Corporate Account Takeover Awareness
Companies are increasingly at risk of attack online. Businesses across the United States have suffered large financial losses from Corporate Account Takeovers with the vast majority of cyber thefts beginning with the thieves compromising the computer(s) of the business account holders. Texas Gulf Bank helps protect our business clients’ and their efforts to protect themselves from identity theft and financial fraud by implementing protective business practices. Texas Gulf Bank is dedicated to safeguarding our Online Banking access and our clients’ sensitive information.
What is Corporate Account Takeover?
Corporate Account Takeover (CATO) occurs when cyber criminals gain access to your computer systems and steal your online banking information. The thieves can then use this information to initiate fraudulent Wire Transfer and ACH (Automated Clearing House) transactions to accounts they now control.
Three Steps to Fight Back Against CATO
Business customers can help minimize the likelihood of a Corporate Account Takeover or other security incidents by incorporating the following practices into regular business operations:
- Education is key – Train your employees
- Secure your computer and networks – Install and maintain routers and firewalls including spam filters
- Update your anti-virus and anti-malware programs frequently
- Communicate to employees that passwords should be strong and not stored on the device used to access your online banking
- Limit Administrative Rights – Do not allow employees to install any software without prior approval
- Browse and surf the Internet carefully and responsibly
- Adhere to suggested dual control procedures for Wire/ACH transactions
- Use dedicated and isolated devices to originate and transmit Wire/ACH transactions
- Adopt advanced security measures by working with security specialists and additional resources to help build your company’s information security program
DETECT Unauthorized Access
Early detection of a security incident is critical to minimizing losses. In order to identify any unusual activity, account holders should monitor and reconcile account activities at least daily. In addition, account holders should be on alert for red flags related to computer and network anomalies. These signs include, but are not limited to, the following:
- Inability to log in to online banking (thieves could be blocking customer access so the customer won’t see the theft until the criminals have control of the account funds)
- Dramatic loss of computer speed
- Changes in the way things appear on the screen
- Computer locks up so the user is unable to perform any functions
- Unexpected rebooting or restarting of the computer
- Unexpected request for a one-time password (or token) in the middle of an online session
- Unusual pop-up messages, especially a message in the middle of a session that says the connection to the bank system is not working (system unavailable, down for maintenance, etc)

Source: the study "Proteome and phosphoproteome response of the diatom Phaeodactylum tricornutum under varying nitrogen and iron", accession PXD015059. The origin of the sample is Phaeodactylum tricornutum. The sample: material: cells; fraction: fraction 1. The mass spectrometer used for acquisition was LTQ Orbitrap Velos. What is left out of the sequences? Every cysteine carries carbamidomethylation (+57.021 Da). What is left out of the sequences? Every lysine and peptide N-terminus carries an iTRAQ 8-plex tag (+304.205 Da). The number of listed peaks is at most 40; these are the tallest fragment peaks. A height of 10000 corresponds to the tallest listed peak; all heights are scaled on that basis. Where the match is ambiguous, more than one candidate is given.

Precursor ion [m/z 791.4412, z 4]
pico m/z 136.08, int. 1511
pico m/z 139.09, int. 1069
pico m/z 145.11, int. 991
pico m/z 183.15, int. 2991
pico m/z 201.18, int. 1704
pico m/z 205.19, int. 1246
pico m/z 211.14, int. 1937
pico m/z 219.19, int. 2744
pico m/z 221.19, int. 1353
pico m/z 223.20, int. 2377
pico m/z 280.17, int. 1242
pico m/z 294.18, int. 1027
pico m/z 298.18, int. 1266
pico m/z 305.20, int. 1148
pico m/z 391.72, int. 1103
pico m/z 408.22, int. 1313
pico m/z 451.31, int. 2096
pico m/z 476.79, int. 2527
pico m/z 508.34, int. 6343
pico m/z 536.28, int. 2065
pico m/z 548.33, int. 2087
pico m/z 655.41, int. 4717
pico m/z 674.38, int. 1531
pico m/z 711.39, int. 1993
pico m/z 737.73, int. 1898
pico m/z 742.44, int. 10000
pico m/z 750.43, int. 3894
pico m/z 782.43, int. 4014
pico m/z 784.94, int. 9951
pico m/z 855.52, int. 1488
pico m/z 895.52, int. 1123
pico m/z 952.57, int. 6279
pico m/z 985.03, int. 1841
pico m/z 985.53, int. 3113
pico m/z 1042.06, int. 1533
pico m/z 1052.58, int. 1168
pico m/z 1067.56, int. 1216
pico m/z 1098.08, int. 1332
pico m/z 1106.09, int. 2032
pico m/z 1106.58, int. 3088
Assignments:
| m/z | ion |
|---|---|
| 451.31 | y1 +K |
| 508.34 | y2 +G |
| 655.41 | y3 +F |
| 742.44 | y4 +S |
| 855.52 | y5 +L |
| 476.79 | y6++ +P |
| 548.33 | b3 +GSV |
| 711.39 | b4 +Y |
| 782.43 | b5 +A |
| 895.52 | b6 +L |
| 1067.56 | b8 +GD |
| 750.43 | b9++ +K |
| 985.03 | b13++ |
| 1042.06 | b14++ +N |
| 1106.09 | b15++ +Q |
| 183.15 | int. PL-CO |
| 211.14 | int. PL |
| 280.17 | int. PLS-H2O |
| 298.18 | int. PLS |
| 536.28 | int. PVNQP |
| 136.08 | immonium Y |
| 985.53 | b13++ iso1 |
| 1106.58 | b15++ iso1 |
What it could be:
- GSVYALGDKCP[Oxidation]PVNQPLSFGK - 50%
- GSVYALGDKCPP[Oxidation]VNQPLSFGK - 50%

- New or unexpected toolbars and/or icons
- Inability to shut down or restart the computer
Attackers may also attempt to contact account holders to obtain sensitive information or compromise your systems. Examples of these methods include, but are not limited to, the following:
- Attackers may send electronic messages or inquiries pretending to be from Texas Gulf Bank or other organizations. These messages may ask employees to install software or provide account information. These requests are likely fraudulent and should be verified before any files are opened, software is installed, or information is provided.
- Attackers may make phone calls and or send text messages or emails requesting sensitive information. Texas Gulf Bank will never call, email, or text a customer asking for sensitive information such as User ID’s and passwords. If in doubt, contact Texas Gulf Bank at 800-467-7216 to talk to a customer service member. Account holders should not call phone numbers that are listed in a suspicious email or text message.
RESPOND to an Attack Immediately
If an incident occurs, having established procedures and an Incident Response Plan is crucial to help minimize losses. Such a plan provides guidelines for employees to know what to do and who to contact for help. At a minimum the plan should include the following:
- The direct contact numbers of key bank employees who can provide online banking support in the event of a compromise (including the following after-hours number that is available 24-hours a day/7 days a week: 713-595-7461). These numbers were communicated to commercial customers upon enrolling in Online Banking and is included in the delivery of annual educational CATO training to all Commercial Online Banking customers.
- Steps to limit further unauthorized transactions such as:
- Changing passwords
- Disconnecting computers used to internet banking
- Requesting a temporary hold on all other transactions until out-of-band confirmations can be made
- Requirements for gathering and documenting information about what happened to assist the bank in its response to the compromise and to help in recovering funds
- Steps to contact your insurance carrier
- Procedures for working with computer forensics specialists and law enforcement
Although implementing security controls for banking and customer information is a good business practices, there may be specific state, federal, or industry regulations or guidelines that require dedicated controls or procedures to be in place in your company’s industry. Businesses should ensure they are complying with such requirements.
Here are additional resources to consider when developing an information security program for your company:
Data Security | Federal Trade Commission (ftc.gov)
BBB Tip: Cybersecurity Resources